Similar to many industries, the COVID-19 pandemic has changed the landscape of the Canadian commercial real estate market. Players in this space such as landlords, developers and property managers have been forced to adapt in the face of uncertainty and continually changing rules and policies. Office and retail spaces experienced difficulties due to work-from-home orders, while e-commerce drove the rise of industrial real estate. Canada’s commercial real estate sector remained resilient throughout the pandemic and has in fact generated increased investments as the economy continues to rebound.
The effects of this revival are seen not only in the increasing numbers of real estate transactions and property development projects, but also in how transactions are undertaken from start to finish. As Canada continues to emerge from pandemic restrictions, the players in commercial real estate transactions must be mindful of how the game is now played from both business and legal perspectives. This article is intended to provide practical considerations to commercial real estate transactions in light of the changed landscape.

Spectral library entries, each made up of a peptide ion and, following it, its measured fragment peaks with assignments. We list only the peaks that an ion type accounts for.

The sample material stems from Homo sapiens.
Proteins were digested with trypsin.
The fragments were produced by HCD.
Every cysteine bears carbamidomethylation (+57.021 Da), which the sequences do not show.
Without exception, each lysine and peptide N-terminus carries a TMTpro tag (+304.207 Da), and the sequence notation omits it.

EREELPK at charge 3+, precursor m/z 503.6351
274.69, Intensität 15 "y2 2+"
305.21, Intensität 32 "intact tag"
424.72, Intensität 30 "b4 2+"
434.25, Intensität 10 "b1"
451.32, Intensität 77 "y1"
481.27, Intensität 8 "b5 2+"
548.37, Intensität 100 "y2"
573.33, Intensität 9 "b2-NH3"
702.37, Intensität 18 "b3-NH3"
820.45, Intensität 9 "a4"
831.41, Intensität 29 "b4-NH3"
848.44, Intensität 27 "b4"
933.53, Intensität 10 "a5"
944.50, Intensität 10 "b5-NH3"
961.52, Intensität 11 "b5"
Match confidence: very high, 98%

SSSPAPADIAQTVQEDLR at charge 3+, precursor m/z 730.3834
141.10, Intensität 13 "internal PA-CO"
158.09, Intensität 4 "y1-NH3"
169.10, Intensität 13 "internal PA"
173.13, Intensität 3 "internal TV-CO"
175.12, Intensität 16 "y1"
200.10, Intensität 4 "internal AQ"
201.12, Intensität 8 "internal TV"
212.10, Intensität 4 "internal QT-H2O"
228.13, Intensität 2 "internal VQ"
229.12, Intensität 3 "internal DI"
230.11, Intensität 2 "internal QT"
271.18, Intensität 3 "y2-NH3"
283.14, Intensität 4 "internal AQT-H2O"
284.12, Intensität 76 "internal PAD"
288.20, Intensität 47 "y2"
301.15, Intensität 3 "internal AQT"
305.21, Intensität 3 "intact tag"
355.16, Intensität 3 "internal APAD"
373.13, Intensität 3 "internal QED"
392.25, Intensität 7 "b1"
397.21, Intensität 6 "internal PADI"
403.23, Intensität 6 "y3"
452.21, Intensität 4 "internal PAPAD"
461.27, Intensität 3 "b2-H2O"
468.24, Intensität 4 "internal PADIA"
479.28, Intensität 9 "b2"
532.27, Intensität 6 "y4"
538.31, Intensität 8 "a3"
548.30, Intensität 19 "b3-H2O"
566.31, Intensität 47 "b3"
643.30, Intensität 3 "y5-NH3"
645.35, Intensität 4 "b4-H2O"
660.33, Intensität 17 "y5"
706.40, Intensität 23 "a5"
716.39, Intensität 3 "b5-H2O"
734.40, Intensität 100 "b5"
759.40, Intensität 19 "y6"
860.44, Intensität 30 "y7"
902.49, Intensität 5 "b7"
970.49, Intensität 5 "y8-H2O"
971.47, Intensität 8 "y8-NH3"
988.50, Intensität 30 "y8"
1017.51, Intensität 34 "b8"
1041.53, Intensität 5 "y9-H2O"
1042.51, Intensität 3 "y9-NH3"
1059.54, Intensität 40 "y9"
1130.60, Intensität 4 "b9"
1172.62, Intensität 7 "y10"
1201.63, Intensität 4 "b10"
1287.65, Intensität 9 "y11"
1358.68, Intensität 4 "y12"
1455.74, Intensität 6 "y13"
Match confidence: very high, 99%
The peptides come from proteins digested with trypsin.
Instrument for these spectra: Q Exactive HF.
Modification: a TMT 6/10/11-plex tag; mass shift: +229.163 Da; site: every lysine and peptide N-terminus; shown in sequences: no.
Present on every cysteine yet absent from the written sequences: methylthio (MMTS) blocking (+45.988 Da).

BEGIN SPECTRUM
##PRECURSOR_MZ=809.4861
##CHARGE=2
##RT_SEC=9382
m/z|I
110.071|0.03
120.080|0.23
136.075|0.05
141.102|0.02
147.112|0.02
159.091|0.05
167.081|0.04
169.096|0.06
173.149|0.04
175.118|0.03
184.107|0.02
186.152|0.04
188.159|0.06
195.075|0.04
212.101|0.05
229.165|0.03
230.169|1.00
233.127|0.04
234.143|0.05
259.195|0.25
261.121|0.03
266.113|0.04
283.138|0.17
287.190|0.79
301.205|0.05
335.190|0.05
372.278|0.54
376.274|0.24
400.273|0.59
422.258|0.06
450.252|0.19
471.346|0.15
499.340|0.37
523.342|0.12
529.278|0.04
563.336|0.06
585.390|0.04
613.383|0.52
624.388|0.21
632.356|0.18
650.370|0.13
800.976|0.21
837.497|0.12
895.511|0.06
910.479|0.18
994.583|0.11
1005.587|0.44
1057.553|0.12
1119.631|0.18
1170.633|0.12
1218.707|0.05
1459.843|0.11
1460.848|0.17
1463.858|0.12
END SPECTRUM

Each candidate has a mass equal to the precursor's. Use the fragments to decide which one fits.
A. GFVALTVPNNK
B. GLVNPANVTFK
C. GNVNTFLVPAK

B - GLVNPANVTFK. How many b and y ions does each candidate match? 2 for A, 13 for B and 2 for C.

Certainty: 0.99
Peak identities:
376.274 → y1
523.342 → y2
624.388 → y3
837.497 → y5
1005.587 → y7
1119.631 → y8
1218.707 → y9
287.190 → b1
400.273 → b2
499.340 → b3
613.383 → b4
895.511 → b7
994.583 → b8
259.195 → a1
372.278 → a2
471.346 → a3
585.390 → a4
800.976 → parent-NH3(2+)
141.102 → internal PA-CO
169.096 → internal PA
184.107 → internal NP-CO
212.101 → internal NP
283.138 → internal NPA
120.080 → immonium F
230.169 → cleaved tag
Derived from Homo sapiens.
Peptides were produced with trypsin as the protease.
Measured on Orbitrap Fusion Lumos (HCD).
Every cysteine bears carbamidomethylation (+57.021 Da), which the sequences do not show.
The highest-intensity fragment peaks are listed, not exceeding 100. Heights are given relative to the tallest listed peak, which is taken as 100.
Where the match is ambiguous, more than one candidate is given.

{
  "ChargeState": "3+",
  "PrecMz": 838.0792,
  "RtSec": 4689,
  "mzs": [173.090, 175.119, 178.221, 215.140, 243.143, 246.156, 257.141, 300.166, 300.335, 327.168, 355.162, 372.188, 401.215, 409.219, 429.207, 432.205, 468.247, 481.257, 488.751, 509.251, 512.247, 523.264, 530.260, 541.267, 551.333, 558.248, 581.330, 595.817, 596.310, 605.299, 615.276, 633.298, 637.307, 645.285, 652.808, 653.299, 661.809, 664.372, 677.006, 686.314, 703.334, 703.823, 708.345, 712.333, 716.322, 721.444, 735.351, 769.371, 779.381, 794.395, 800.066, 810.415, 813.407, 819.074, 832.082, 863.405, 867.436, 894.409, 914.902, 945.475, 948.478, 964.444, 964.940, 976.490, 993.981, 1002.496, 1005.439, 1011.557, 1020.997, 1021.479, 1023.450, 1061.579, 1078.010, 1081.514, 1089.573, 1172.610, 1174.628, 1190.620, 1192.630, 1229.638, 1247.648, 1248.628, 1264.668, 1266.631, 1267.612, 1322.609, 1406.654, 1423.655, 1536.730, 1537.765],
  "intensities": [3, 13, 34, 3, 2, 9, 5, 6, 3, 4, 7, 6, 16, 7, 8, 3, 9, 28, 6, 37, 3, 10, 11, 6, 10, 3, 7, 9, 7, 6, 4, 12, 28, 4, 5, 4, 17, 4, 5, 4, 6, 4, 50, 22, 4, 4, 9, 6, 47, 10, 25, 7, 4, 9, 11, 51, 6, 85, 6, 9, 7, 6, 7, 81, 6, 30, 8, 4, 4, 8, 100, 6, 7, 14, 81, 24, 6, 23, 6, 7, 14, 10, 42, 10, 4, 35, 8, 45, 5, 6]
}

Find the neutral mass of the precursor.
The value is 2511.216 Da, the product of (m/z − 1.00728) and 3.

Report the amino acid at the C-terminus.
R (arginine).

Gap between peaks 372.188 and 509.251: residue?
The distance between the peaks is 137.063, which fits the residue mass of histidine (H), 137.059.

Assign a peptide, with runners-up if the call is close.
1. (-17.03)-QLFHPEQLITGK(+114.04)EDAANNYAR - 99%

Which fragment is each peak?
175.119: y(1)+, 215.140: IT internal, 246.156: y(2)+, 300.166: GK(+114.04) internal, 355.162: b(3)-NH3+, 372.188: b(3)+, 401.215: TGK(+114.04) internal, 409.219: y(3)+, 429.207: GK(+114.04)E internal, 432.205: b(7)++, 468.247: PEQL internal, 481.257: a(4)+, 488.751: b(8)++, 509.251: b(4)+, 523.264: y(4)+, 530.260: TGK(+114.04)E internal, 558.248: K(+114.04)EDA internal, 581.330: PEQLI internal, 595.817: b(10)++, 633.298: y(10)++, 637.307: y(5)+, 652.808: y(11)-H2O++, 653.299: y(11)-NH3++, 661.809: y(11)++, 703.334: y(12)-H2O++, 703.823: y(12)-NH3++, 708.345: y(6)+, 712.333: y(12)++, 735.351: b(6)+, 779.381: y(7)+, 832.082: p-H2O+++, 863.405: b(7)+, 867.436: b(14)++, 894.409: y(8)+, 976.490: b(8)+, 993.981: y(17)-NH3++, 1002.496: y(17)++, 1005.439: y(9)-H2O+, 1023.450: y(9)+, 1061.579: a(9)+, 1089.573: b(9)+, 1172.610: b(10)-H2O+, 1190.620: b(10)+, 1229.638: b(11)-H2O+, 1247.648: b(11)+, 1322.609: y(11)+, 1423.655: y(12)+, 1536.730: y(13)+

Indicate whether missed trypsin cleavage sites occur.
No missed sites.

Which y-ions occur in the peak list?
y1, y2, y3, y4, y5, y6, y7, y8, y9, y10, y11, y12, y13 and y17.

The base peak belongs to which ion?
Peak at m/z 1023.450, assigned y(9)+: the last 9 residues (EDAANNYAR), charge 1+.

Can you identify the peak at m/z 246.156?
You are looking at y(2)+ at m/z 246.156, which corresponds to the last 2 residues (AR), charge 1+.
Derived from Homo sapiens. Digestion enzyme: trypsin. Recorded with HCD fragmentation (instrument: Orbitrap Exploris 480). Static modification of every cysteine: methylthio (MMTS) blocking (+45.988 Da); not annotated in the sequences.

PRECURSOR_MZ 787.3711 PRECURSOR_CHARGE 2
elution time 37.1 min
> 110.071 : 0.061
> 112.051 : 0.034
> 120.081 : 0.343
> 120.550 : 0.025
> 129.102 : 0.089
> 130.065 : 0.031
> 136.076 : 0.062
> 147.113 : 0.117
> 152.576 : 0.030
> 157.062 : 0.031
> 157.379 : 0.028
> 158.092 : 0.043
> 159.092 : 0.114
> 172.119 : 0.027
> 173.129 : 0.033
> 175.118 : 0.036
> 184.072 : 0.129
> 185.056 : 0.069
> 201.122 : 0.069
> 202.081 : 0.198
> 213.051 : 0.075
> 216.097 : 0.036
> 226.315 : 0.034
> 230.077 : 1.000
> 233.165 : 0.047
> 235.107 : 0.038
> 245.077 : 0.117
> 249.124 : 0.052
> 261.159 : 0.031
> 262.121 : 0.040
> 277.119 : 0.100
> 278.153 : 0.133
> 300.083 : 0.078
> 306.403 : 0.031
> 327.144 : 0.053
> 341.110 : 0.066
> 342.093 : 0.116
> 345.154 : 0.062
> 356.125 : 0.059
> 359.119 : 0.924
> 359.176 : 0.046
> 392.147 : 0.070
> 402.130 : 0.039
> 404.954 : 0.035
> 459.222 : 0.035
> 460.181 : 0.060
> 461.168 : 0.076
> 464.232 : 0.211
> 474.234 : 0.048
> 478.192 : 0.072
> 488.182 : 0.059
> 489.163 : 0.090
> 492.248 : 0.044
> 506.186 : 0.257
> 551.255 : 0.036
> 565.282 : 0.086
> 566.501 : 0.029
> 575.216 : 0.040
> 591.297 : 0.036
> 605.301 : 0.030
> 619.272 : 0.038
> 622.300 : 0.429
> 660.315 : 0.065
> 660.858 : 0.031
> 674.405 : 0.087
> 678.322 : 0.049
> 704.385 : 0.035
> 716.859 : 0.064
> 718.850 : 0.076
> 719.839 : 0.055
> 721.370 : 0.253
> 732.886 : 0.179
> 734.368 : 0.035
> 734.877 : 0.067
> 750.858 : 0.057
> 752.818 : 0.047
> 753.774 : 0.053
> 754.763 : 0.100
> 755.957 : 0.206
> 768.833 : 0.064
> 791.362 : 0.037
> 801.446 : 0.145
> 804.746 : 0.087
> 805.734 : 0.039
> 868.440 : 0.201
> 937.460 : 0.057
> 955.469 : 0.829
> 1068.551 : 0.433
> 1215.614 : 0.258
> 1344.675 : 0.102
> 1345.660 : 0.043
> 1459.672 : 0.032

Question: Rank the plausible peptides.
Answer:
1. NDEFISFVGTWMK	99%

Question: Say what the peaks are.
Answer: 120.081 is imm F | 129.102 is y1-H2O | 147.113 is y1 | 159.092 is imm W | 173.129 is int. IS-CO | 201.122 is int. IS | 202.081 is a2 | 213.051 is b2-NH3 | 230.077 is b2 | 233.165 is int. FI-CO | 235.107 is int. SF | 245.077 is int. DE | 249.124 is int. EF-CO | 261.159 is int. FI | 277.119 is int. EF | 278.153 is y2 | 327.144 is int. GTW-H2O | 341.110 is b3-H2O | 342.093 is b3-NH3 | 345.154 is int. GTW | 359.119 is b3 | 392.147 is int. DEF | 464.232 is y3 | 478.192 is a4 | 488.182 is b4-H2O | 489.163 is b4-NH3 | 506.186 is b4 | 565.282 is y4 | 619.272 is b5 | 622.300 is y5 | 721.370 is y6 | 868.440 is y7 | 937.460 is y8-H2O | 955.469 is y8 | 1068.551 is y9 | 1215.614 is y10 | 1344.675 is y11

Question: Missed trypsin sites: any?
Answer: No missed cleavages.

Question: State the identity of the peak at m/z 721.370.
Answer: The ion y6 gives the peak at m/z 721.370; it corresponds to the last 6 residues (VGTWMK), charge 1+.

Land Titles and Registrations
Commercial real estate transactions require access to the provincial land titles offices. Title to real property must be reviewed to determine the course of action to be taken. For example, in order for purchasers to take comfort in the real property they are acquiring, certain registrations must be discharged from title and/or certain conditions to closing may require the registration of a plan of subdivision or other instruments.
The pandemic has unfortunately caused significant delays in land titles registry systems in most jurisdictions across Canada due to shortage of staff and varied modes of operation. By way of example, registrations require 4-6 weeks to process in British Columbia and Ontario, and upwards of 12 weeks in Alberta. Such procedural delays must be accounted for in each step of the transaction as will be further explained below.